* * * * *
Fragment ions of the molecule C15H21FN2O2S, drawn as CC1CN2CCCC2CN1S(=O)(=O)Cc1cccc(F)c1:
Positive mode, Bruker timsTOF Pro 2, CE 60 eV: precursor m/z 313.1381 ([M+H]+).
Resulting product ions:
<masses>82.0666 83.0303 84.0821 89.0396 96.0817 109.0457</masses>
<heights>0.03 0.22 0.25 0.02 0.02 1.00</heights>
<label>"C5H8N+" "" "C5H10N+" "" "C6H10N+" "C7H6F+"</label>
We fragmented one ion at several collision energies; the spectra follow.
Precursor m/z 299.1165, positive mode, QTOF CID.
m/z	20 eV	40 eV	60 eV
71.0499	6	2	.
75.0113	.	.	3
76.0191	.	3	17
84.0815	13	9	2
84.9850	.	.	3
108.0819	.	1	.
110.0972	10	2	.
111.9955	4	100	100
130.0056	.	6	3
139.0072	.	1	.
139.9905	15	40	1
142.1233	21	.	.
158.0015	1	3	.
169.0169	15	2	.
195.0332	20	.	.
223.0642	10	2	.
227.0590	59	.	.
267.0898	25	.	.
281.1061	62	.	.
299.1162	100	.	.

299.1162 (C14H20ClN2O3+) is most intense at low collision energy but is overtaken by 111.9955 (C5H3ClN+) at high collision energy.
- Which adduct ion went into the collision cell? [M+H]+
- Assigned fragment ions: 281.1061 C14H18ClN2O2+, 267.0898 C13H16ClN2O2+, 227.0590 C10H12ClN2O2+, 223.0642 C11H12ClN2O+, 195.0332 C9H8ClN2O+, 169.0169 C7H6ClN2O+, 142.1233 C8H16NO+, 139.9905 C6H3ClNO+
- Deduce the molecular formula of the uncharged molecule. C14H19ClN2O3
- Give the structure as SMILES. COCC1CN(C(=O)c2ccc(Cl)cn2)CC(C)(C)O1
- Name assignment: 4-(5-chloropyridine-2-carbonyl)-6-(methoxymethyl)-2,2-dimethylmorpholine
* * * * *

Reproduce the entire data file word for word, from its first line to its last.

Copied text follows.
Fragment ions of the molecule C15H21FN2O2S, drawn as CC1CN2CCCC2CN1S(=O)(=O)Cc1cccc(F)c1:
Positive mode, Bruker timsTOF Pro 2, CE 60 eV: precursor m/z 313.1381 ([M+H]+).
Resulting product ions:
<masses>82.0666 83.0303 84.0821 89.0396 96.0817 109.0457</masses>
<heights>0.03 0.22 0.25 0.02 0.02 1.00</heights>
<label>"C5H8N+" "" "C5H10N+" "" "C6H10N+" "C7H6F+"</label>
We fragmented one ion at several collision energies; the spectra follow.
Precursor m/z 299.1165, positive mode, QTOF CID.
m/z	20 eV	40 eV	60 eV
71.0499	6	2	.
75.0113	.	.	3
76.0191	.	3	17
84.0815	13	9	2
84.9850	.	.	3
108.0819	.	1	.
110.0972	10	2	.
111.9955	4	100	100
130.0056	.	6	3
139.0072	.	1	.
139.9905	15	40	1
142.1233	21	.	.
158.0015	1	3	.
169.0169	15	2	.
195.0332	20	.	.
223.0642	10	2	.
227.0590	59	.	.
267.0898	25	.	.
281.1061	62	.	.
299.1162	100	.	.

299.1162 (C14H20ClN2O3+) is most intense at low collision energy but is overtaken by 111.9955 (C5H3ClN+) at high collision energy.
- Which adduct ion went into the collision cell? [M+H]+
- Assigned fragment ions: 281.1061 C14H18ClN2O2+, 267.0898 C13H16ClN2O2+, 227.0590 C10H12ClN2O2+, 223.0642 C11H12ClN2O+, 195.0332 C9H8ClN2O+, 169.0169 C7H6ClN2O+, 142.1233 C8H16NO+, 139.9905 C6H3ClNO+
- Deduce the molecular formula of the uncharged molecule. C14H19ClN2O3
- Give the structure as SMILES. COCC1CN(C(=O)c2ccc(Cl)cn2)CC(C)(C)O1
- Name assignment: 4-(5-chloropyridine-2-carbonyl)-6-(methoxymethyl)-2,2-dimethylmorpholine